I recently had a coffee with Daniel Nambassi of AnecNote, the winners of SA’s Got Talent 2017. We had a chance to talk about A-Capella, faith and social media.
Xavier: Dan, good to see you again.
Dan: Good to see you again too.
Thanks for giving of your time.
Feels like frantic February. Two jobs now. Two gigs a week. Late nights and early mornings. Living the dream (said laughing).
Congratulations to you and the rest of AnecNote on winning SA’s Got Talent 2017. Has it all sunk in yet or are you still as surprised by the win as you looked on the night?
Thank you. In bits and pieces there is still that surprise. When we look back and put some distance between ourselves and the win, we think, ‘Wow, that happened!’ It does feel a little surreal. But in other ways it all feels very real when we think of all the hours of practice we put in over that time.
In some ways, nothing changes. You still have to go to work on Monday, and then everything is also different and you know something happened, when someone waves at you through a shop window.
Where did it all start for you, firstly getting into A-Capella and then forming AnecNote?
The story goes way back to my parents and how the house was always filled with music. And then the Drakensburg Boys Choir came to town. Watching their performance changed my life. I auditioned, and at eight years old started at the choir school in Kwa-Zulu Natal. I spent six incredible years there for many reasons. It was like a family, I got to travel the country and it was there that I discovered the beauty of close harmony singing and was given opportunities to explore beat boxing.
After my gap year, I come down to Cape Town, joined a choir and it was there that I met the two boys now in AnecNote. Kevin and I both loved the collegiate A-Capella scene, decided to give it a go (with many lists), and that was the beginnings of AnecNote.
From the outset it wasn’t just our goal to be a cool band and get our name out there, our goal was also to share our passion and love for A-Capella, because South Africa has such a rich history with A-Capella. When you look at the Struggle, church music, singing in the mines, it’s all part of the story of how we as South African’s have understood ourselves.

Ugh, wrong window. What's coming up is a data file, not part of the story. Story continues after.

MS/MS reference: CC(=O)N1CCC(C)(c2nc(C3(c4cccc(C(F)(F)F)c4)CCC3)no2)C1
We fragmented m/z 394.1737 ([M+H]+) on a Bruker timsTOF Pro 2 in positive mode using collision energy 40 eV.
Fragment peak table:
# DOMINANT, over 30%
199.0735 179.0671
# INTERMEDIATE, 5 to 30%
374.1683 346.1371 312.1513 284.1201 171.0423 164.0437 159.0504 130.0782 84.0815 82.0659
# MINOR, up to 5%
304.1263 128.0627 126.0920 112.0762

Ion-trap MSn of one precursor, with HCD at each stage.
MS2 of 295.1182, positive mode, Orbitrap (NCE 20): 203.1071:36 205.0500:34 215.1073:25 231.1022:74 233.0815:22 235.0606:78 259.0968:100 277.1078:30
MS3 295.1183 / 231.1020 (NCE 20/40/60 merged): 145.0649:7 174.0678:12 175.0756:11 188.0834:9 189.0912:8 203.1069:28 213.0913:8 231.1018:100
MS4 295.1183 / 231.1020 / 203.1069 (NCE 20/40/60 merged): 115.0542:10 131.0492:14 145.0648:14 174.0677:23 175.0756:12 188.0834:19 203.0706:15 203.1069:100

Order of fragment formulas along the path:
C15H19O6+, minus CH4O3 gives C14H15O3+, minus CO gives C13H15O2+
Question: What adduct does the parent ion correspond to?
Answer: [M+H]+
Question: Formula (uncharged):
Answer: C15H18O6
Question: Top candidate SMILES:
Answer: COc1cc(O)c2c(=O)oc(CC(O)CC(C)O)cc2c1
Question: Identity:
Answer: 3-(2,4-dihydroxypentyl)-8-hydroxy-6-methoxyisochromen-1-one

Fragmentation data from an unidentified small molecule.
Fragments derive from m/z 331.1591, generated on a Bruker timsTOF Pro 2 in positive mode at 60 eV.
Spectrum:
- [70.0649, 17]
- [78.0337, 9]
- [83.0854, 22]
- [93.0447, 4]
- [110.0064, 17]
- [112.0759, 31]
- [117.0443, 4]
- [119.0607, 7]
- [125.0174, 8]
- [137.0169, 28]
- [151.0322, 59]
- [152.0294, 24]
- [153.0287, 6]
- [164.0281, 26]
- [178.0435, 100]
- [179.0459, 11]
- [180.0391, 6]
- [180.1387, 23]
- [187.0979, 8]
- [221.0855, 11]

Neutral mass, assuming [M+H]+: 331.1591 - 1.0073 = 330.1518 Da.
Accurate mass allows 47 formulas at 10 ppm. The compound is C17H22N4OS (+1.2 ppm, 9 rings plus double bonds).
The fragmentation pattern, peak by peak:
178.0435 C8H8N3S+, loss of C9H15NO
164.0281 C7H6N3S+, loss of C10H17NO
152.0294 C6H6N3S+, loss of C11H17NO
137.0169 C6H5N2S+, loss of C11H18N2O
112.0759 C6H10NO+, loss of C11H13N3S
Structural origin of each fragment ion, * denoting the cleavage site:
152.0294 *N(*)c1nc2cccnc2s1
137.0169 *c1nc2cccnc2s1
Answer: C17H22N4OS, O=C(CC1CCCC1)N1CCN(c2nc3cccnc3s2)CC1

Dan, what would you say to a young person who is discovering their talents?
Well, one thing I say to my drum students, ‘It’s obvious you have a talent, do you want to do something with it?’ The weight behind those words is that it’s going to take more than talent. I like what Nadal’s uncle use to say to him, ‘This is something you have chosen.’ Because you own it then. You take up a sense of responsibility for developing your talent.
AnecNote is pretty active on social media. These platforms are great ways to ‘get your music out there’ but they also give opportunity for criticism to be levelled in a very public way. How do you deal with the negative comments?
I remember the very first video we posted in 2014 was our cover of Titanium. A friend of ours was very encouraging and said something along the lines of ‘step aside Pentatonixs.’ And then someone straight afterwards posted, ‘Said no one ever!’ It was then that I decided to spend as little time as possible focussing on those comments. I am quite sensitive, so I’ve learnt not to engage to much in those forums.
Social media can be such a positive space to communicate a message, as with the #MeToo campaign, but it can also be a damaging space, considering the countless stories of cyber bullying and hate speech. What are some of the guidelines you try to practice in your personal capacity when on social media that would be beneficial for young people as they find their way through this volatile space?
I remind myself that all social media platforms are a public arena with not many filters, so potentially you can come across anything. I try my best not to be naïve to the fact that I might come across something that could be ‘triggering’, or harmful or something that you ought not to see.
So, with that in mind I like to see my social media time as a chance to spread joy and something positive with my friends. I make it a rule (or try too) not to share anything that could be hurtful to another. And then I also like to limit my time. It can be such a vortex.
So, I try to do it when I don’t have much time, to prevent me spending too long in that space. Knowing full well that real relationships are not built online. It can be too easy to hind behind our laptops and phones. Face to face with people is always that much more rewarding and real.
Dan, you volunteered with Scripture Union for a number of years, connecting with thousands of young people from around the country through camps and school’s ministry. What were some of the common issues you discovered that young people were dealing with and what message were you trying to convey?
During my gap year with SUIS I learnt to value the power of story. As Christians, we have the grand narrative of Christ’s redemptive story, and God’s story of our relationship with Him. We had the privilege (and you helped me see my personal story in this Grand Narrative), of helping young people see their personal story within this Grand Narrative. Many young people have stories of pain, and it helps to be vulnerable, to help them share their story and to remind that there is hope for their story to change.
Hardest song to beatbox too?
It’s always the next one.
Favourite song at the moment?
Always interested in songs we as AnecNote are working on at the moment, so ‘Akanamali’ by Samthing Soweto.
What is next on the horizon for AnecNote?
To get our music out as much music as possible and we’re also planning an A-Capella festival.